In spite of the noises made last year by US regulators with regards to moving towards adopting International Financial Reporting Standards (IFRS), the US regulatory community has thus far failed to commit to a timeline for adoption or even indicate whether it is likely to move to the international accounting standards at all.
In June last year, Securities and Exchange Commission (SEC) chairman Mary Schapiro indicated that the regulator would be kicking off research efforts into how best to move the US from Generally Accepted Accounting Principles (GAAP) to IFRS over the next few years. She also stated that that the regulator would commit to a timeline for migration this year: “I am confident that we continue to be on schedule for a Commission determination in 2011 about whether to incorporate IFRS into the financial reporting system for US issuers.” However, all is currently quiet on the Western front.
SEC staff is still working on executing a work plan, the results of which it said will aid the regulator in its evaluation of the impact that the use of IFRS by US companies would have on the US securities market. Included in this work is consideration of IFRS, as it exists today and after the completion of various “convergence projects” currently underway between US and international accounting standards setters.
The European Commission, however, is looking for more of a commitment from the SEC and has recently been suggesting that this uncertainty with regards to convergence with the rest of the world could impact the US’s international standing. The costs for European firms dealing with the US’s different reporting requirements has been cited as a problem in the past and sticking with GAAP is not in keeping with the G20 goals of closer cooperation and coordination.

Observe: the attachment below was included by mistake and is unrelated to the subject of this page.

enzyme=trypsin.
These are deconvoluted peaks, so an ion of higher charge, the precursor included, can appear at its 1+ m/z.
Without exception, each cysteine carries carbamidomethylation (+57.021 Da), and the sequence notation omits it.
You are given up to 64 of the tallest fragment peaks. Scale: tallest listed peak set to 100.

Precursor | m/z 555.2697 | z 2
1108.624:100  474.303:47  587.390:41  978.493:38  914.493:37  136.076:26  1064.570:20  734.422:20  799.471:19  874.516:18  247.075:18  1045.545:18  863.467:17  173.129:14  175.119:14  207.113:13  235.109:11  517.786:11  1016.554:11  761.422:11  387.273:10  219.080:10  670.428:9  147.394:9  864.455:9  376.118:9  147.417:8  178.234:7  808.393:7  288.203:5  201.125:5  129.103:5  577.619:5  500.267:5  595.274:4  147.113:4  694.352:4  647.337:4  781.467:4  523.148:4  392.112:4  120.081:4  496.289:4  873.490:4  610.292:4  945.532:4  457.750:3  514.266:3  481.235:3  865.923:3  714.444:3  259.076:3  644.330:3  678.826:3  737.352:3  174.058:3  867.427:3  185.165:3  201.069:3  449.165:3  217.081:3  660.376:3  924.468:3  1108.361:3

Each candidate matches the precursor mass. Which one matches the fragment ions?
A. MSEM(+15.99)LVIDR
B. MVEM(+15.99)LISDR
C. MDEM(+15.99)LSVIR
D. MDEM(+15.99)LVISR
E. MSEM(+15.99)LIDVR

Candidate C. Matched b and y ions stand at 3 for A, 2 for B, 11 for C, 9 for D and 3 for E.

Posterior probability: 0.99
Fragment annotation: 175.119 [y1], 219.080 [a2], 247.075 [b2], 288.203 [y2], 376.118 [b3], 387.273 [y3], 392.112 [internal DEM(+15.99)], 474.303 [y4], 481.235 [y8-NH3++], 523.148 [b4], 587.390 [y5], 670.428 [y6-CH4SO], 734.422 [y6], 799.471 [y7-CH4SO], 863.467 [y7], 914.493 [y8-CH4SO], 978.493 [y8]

The move to IFRS by the US will have a significant impact on the pricing and valuations functions of internationally active financial institutions and, in the short term, on US firms that must adopt the new standards. It could also have an impact on data standardisation work going on around tracking systemic risk, such as the adoption of a new legal entity identification code, and vice versa. The introduction of cost basis accounting, the concept of revaluation and an emphasis on fair value as part of IFRS are likely to compel the US government to take the next step of validating an entity’s cost basis revenues and the introduction of identification standards. It will not be cheap in the short term for those required to adapt their systems to meet the new requirements, but it could certainly bring down costs for international firms in the long term.
After all, global harmonisation would allow for a more consolidated approach to this function, however such a change would take time. The US regulator has said that it expects US companies would need approximately a four to five year timeframe to successfully implement a change in their financial reporting systems to incorporate IFRS. Therefore, if the regulator determines in 2011 to incorporate IFRS into the US financial reporting system, the first time that US companies would report under such a system would be no earlier than 2015.